Using Privacy and Governance Guidance to Address Privacy Concerns
Internal audit advice can help organizations tie together multiple IT functions to safeguard confidential data.
September 01, 2012
Recently, The IIA published a practice guide on information privacy and a Global Technology Audit Guide on IT governance (PDF downloads for IIA members). A key component of privacy is for the organization to understand its inventory of data and rank its data based on levels of protection, while a component of IT governance is to ensure communication is occurring among all technology areas. Tying these together are findings from the Ponemon Institute, a not-for-profit information security research firm, which surveyed organizations' use of risk-based security management (RBSM) practices and concluded that organizations should emphasize formal RBSM backed by a strategy that is understood by everyone in the business.
The IIA guidance and Ponemon research point to the need for organizations to establish formal communication among technology areas in tandem with enterprisewide data security and privacy policies within an effective privacy program. This can strengthen IT governance and ensure confidential data is protected.
Does This Seem Familiar?
In organizations with decentralized technology operations, confidential data may reside in multiple locations protected by various levels of security. There could be many reasons for this decentralized approach such as a normal evolution over time, lack of resources in the primary technology department that could not keep pace with the organization's rapid growth, or a management decision that selected departments with different objectives require their own technology areas. For example, in some organizations, the marketing department has a separate technology function to enable rapid development of activities such as the organization's website — the electronic face of the organization. For these marketing functions, a website can be a highly innovative area for new initiatives such as selling a product online or launching a customer rewards program.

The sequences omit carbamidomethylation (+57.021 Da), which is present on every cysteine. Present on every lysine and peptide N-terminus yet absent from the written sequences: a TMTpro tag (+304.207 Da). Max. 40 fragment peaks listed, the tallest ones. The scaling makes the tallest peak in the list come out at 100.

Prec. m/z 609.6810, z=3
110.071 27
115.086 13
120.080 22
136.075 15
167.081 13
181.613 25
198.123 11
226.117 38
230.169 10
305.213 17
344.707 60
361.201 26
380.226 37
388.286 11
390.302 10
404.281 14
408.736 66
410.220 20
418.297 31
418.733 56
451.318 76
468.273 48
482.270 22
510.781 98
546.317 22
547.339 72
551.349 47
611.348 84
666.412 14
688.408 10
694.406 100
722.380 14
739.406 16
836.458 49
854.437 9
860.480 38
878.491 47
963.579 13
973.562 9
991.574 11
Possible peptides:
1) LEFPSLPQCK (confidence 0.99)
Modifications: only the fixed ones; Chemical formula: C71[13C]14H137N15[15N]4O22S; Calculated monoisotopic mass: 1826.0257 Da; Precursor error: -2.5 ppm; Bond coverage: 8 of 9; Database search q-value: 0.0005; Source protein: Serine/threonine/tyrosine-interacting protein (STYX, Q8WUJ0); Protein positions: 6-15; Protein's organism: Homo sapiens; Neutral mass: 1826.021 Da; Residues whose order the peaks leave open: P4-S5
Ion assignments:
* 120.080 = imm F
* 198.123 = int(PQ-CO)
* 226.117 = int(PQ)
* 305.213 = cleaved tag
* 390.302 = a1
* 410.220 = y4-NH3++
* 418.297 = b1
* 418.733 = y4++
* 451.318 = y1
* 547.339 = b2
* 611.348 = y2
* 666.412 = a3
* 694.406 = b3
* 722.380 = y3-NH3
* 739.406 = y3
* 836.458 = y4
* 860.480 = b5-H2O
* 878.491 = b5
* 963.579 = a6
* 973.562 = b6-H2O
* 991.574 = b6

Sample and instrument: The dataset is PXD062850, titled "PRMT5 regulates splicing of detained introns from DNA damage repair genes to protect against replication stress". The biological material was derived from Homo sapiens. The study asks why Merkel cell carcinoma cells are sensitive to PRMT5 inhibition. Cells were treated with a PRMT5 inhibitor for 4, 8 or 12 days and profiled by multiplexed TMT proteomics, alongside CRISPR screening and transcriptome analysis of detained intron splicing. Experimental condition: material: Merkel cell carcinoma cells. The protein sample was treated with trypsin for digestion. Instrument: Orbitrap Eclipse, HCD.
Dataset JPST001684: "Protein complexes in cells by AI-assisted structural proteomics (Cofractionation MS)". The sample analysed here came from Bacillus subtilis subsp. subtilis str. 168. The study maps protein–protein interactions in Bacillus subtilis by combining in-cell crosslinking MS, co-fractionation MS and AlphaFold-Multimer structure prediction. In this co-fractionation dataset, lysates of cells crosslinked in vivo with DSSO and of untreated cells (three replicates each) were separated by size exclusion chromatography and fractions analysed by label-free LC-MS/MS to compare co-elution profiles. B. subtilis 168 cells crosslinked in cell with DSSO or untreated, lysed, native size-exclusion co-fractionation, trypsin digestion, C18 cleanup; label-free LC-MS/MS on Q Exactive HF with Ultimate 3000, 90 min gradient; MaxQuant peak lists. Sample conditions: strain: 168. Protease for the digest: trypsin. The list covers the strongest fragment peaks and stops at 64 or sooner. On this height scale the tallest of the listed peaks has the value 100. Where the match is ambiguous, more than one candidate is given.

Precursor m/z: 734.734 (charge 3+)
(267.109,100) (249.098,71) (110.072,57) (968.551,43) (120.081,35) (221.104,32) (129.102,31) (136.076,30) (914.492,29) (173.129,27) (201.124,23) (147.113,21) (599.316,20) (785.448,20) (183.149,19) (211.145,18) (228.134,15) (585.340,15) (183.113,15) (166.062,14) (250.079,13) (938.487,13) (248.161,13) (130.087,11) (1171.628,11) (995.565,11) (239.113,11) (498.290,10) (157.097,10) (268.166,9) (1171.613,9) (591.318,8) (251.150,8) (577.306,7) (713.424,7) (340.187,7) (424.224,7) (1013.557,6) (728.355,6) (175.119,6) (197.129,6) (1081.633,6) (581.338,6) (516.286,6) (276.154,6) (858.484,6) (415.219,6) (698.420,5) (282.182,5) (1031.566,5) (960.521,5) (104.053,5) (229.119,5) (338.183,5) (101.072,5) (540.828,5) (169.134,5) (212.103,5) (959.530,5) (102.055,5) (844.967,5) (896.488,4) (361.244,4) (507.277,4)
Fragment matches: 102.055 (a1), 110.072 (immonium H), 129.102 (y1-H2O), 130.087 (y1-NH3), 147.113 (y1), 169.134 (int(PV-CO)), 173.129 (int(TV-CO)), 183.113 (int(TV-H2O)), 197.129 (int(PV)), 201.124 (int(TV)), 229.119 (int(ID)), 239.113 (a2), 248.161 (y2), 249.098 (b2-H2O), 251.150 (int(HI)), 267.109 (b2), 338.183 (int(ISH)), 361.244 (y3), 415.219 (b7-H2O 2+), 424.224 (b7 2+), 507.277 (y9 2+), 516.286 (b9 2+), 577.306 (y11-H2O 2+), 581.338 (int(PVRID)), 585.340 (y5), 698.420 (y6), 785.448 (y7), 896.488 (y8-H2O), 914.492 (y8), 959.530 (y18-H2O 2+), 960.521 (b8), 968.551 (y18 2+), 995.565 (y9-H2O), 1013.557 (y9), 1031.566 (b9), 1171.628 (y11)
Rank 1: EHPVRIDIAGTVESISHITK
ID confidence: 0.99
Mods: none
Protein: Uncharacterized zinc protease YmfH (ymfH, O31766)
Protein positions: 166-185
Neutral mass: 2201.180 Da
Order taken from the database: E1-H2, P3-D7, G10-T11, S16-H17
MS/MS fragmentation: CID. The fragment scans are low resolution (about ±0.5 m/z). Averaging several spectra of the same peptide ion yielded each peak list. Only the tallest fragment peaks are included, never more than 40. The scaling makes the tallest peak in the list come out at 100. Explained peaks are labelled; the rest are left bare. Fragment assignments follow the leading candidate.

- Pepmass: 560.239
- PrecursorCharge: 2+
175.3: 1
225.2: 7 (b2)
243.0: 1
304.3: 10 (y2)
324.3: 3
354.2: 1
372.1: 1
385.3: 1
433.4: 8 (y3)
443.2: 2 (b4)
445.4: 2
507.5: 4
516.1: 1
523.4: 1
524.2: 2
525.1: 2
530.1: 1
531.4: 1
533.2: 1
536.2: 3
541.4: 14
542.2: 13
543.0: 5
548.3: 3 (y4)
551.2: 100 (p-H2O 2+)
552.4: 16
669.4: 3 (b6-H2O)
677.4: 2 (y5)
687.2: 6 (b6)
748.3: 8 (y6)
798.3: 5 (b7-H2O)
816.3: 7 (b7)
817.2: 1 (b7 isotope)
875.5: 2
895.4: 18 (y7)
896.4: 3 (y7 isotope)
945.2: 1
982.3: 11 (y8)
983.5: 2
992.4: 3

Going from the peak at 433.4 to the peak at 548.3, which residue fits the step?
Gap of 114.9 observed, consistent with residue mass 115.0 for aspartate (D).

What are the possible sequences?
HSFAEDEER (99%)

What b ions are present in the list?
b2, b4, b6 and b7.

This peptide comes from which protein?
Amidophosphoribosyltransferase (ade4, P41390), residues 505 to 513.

Despite its potential value for individual departments, decentralization has a downside from a security and privacy perspective. When each technology department manager reports to a different department line manager, there usually is a lack of communication among the various technology functions. As a result, each group's activities or initiatives can affect the other areas with sometimes unintended consequences. Good governance practices based on ongoing communication among all technology areas would provide a mechanism for cooperation and coordination of activities.
For example, the marketing department may have an initiative to collect consumer data that is used for data analyses and specific target marketing. To perform the analyses, data could be downloaded from a server where the data is fully secured and encrypted to a less protected department folder residing on an administrative server controlled by the primary technology department or the marketing employee's desktop computer. In some cases, employees may download consumer data onto their own personal USB memory stick and work on the data at home on their personal computer. From this aspect, there are limitless ways the consumer data could be proliferated across all technology areas and systems, making it harder to keep track of its location and to protect.